Archive for television

odds and ends: new fall tv season, roadwork

Posted in Uncategorized with tags , , , , , , , , , on September 28, 2012 by Christopher Pearce

The new fall TV season is here and… yeah, whatever. I’ve fallen out of watching television in a big bad way in the last few years. My favorites are either criminally underwatched (Parks and Recreation) or getting a little long in the tooth (How I Met Your Mother, PLEASE let this be the last season). Most of the new offerings from the networks aren’t filling me with excitement, but I’ve sampled a couple.

Partners (CBS): A lousy show with gags that feel like they were pulled from a 1995 Joke Book. Still… despite its’ lousiness, I think the show will be a success. Quality has never been a requirement for a CBS sitcom and Partners is a very familiar riff on stuff that’s been done a thousand times before. I won’t watch it again, but I expect it will have a decent run.

The Mindy Project (FOX): As weird as it sounds, I was looking forward to Mindy Kaling’s solo series this year for a simple reason: Kaling, for her last three years on The Office, has insisted on writing that show’s holiday episodes. I find that fact very telling; the type of TV she enjoys creating would likely be the type of show I’d be interested in watching. I know it’s a silly reason to give The Mindy Project a shot… but there it is.

The pilot of The Mindy Project was WAAAAAY too busy for me. Just… stuff going on left, right and center. The main character is revealed in a flashback, she’s in jail, she goes on a date, she does surgery, she has office banter… it’s a ridiculous amount of stuff to cram into one episode. I think the show has some potential and the scenes where the actors are given a moment to breathe show promise. I’m going to keep watching.

Ben and Kate (FOX): What The Mindy Project got wrong, Ben and Kate got right. The show paces itself and feels lived-in. The titular relationship between a wayward older brother and a responsible younger sister has a quality about it that makes the viewer feel like there’s backstory here to be explored. The concept isn’t so overwrought that it takes 22 minutes to explain. I could see good things from this show and I’m interested in continuing to watch.

It’s sort of ironic however: though I genuinely think Ben and Kate is the best of these new sitcoms… I also think it stands the least chance of being a success. It doesn’t have a great timeslot to support it, it doesn’t have the “WOW” factor that The Mindy Project has. I hope I’m wrong and that it gets a chance to do some episodes; I’d watch them.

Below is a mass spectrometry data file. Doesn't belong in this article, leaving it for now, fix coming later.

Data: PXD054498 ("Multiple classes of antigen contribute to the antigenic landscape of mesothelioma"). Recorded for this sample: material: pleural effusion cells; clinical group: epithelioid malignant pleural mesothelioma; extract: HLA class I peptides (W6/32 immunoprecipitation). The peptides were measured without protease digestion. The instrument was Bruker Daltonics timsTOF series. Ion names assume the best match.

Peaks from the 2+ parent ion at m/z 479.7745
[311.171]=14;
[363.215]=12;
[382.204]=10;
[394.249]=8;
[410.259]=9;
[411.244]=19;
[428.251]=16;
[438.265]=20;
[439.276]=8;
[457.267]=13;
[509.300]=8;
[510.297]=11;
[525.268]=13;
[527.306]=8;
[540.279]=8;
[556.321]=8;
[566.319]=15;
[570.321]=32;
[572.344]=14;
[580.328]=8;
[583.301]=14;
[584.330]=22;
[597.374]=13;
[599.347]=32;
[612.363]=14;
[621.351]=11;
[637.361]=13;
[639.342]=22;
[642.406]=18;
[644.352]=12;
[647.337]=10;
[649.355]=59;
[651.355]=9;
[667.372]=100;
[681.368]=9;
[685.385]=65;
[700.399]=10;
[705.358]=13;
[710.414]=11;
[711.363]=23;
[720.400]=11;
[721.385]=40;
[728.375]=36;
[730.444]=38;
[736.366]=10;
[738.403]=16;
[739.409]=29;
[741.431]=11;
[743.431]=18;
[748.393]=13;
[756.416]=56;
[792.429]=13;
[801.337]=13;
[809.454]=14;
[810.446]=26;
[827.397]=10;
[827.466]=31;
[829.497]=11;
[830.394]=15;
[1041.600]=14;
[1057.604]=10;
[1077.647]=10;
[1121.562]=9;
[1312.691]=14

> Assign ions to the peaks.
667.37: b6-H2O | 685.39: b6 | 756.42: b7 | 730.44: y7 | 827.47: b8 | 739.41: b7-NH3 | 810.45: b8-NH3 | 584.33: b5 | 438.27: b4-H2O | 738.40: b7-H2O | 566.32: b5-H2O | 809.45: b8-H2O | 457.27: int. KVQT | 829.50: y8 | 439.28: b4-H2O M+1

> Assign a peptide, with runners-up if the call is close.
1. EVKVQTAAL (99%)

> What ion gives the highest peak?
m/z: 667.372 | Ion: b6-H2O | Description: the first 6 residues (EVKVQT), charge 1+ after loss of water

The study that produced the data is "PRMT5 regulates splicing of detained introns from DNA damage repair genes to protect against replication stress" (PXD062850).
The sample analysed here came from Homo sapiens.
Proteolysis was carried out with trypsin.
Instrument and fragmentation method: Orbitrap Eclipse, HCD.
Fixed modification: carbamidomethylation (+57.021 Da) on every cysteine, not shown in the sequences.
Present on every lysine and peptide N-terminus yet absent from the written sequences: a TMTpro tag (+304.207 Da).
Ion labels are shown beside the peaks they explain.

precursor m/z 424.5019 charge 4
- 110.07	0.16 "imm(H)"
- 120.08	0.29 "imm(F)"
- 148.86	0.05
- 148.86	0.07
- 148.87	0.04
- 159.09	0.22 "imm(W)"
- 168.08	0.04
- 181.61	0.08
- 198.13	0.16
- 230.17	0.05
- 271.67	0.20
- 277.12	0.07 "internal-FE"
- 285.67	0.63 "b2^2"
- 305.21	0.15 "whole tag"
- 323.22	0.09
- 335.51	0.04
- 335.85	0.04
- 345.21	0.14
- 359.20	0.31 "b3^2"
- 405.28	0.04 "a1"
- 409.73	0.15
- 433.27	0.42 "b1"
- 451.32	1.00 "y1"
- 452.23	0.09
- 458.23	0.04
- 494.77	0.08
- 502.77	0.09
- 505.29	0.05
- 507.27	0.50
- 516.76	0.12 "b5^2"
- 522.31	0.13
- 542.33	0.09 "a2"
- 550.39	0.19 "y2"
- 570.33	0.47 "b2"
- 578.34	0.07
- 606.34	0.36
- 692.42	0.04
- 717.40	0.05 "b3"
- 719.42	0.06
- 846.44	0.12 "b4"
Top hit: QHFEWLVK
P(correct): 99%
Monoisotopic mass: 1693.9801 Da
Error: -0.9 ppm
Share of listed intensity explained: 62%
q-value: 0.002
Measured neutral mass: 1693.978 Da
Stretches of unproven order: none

I haven’t sampled many dramas this season but I have the first two episodes of NBC’s Revolution saved on my laptop- maybe I can get to them this weekend.


Finally finished It this week and the book… man, I’ve changed a lot since I read that book as a 7th grader. What once seemed well thought-out and majestic now just feels awkward and strange. The best parts about the book on this revisit were Stephen King’s world building. As a kid, I never appreciated how fully realized the town of Derry was. King bends over backwards to give the place a history and a presence many fictional towns do not possess. I was impressed by that.

Also on the King front, I’ve been listening to Roadwork, one of his earlier novels written under the nom de plume Richard Bachman.

It’s a sour little novel about a guy whose world is turned upside down when the laws of eminent domain lead an interstate to being built through both his home and his place of work. As a character piece Roadwork is a decent thing – Bart Dawes’ slow descent into madness/victimization of circumstance is rolled out in a way where the reader remains sympathetic with him, all the way to the end. King/Bachaman does some artful things where the reasons for Dawes “insanity” aren’t always spelled out, but can be deduced through context.

It doesn’t change my feelings about the book, however. You spend half your time genuinely wishing Bart would just go to a fucking therapist and get over it… and the other half of the novel, you’re dealing with ridiculous things like King’s use of an underground mafia character named Sal Magliori. The Magliori sections of the book are just so tone deaf and silly it’s hard to get past them. I can’t recommend the book but I guess it’s an interesting stop-gap on King’s early years. It’s a little on the nose that at one point Dawes describes himself (I’m paraphrasing here) as a character in a bad writer’s book. At this point in King’s career… Dawes is exactly that.